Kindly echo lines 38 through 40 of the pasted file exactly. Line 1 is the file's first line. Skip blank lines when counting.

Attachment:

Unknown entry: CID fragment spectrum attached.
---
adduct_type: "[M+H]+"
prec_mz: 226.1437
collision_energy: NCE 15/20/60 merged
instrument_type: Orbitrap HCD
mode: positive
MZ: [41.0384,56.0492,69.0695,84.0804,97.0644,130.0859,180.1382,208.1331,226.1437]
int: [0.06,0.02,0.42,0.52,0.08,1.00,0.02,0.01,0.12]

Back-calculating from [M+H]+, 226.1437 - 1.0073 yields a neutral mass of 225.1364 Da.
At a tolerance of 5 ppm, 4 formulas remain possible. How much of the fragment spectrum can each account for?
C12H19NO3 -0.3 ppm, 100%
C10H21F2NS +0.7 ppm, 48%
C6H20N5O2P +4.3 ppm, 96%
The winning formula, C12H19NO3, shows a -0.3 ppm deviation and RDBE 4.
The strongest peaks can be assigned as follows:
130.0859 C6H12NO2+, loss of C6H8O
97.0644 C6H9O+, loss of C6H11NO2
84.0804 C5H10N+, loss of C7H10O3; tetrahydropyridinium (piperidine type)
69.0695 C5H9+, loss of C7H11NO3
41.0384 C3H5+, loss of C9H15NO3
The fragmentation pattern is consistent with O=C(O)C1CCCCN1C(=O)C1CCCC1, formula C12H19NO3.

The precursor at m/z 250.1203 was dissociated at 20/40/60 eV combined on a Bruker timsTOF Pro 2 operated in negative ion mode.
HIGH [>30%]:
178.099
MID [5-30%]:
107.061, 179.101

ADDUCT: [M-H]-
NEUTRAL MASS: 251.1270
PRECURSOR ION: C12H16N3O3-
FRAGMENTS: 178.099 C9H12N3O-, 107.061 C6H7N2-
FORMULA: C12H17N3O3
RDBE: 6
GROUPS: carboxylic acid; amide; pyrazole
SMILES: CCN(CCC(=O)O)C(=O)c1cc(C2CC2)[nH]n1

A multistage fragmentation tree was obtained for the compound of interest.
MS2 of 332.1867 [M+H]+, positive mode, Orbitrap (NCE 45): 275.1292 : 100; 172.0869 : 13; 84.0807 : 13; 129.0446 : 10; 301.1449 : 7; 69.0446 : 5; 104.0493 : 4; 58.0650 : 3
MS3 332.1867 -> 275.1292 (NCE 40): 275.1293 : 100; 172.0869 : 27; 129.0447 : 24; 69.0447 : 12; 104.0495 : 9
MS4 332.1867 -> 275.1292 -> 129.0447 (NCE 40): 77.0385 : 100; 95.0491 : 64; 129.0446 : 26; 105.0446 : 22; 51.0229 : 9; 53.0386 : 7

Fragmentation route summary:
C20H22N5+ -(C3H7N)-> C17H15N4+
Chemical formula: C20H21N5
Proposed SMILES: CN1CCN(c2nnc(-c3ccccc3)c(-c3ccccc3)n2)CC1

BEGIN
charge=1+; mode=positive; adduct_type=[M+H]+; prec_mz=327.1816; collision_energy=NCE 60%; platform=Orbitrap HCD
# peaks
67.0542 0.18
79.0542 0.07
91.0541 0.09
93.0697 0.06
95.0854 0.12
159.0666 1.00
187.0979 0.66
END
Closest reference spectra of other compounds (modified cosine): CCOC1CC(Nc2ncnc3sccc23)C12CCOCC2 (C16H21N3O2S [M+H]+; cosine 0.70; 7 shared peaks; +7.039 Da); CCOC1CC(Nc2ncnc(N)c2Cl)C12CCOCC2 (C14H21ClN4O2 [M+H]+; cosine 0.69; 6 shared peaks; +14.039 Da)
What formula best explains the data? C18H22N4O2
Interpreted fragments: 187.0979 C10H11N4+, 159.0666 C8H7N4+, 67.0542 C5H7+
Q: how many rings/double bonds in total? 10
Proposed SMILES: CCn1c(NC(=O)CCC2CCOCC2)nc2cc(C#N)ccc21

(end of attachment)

MS3 332.1867 -> 275.1292 (NCE 40): 275.1293 : 100; 172.0869 : 27; 129.0447 : 24; 69.0447 : 12; 104.0495 : 9
MS4 332.1867 -> 275.1292 -> 129.0447 (NCE 40): 77.0385 : 100; 95.0491 : 64; 129.0446 : 26; 105.0446 : 22; 51.0229 : 9; 53.0386 : 7

Fragmentation route summary: